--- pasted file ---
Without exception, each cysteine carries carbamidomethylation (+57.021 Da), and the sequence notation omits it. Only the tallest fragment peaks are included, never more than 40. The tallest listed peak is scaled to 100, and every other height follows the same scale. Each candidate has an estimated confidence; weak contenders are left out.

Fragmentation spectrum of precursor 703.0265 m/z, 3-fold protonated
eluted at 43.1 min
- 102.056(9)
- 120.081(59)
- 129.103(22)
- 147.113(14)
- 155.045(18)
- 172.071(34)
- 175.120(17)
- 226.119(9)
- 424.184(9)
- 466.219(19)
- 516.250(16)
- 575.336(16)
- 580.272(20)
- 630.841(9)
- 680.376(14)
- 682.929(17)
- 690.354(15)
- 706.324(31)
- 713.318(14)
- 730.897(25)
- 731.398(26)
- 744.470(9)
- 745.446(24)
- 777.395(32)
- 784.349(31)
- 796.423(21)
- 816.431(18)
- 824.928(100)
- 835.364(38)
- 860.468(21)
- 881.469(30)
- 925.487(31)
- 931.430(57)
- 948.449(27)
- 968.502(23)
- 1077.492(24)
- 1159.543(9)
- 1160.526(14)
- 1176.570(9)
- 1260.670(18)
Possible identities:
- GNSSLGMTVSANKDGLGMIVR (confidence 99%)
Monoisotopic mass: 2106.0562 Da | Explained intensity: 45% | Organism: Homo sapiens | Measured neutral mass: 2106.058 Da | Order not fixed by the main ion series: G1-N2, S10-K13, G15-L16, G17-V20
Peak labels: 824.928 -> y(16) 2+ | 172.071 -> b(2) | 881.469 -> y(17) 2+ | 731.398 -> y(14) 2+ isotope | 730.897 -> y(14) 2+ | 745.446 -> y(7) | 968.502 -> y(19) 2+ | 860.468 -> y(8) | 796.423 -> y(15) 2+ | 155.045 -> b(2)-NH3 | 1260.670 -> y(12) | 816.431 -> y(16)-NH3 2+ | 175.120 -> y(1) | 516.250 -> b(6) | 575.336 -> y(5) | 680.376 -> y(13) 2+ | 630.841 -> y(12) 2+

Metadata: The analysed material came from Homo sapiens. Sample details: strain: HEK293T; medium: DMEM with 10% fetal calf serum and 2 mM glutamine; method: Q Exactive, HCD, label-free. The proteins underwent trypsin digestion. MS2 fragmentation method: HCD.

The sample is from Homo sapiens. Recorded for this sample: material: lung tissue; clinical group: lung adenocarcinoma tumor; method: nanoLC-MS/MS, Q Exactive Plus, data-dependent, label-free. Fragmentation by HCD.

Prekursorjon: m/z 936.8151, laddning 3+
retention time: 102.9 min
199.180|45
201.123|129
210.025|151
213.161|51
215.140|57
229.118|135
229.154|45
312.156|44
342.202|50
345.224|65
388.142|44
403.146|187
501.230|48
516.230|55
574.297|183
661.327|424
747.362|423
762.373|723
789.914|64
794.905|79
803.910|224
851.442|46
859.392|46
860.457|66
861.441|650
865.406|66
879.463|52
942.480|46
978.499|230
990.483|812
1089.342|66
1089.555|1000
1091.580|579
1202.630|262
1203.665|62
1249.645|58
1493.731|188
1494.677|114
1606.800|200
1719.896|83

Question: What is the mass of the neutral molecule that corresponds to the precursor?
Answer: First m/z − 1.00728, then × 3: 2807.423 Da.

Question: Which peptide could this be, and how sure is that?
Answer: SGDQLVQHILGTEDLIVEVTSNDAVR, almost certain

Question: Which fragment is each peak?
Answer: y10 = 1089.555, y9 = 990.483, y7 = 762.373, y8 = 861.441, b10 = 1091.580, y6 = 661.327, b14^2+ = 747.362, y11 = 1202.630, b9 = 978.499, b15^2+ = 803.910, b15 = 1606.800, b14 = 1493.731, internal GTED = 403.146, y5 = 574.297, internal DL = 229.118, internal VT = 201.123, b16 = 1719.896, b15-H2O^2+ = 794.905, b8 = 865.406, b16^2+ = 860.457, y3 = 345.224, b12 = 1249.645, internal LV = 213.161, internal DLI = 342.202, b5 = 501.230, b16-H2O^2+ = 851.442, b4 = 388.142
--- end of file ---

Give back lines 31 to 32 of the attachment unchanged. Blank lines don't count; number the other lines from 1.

- 824.928(100)
- 835.364(38)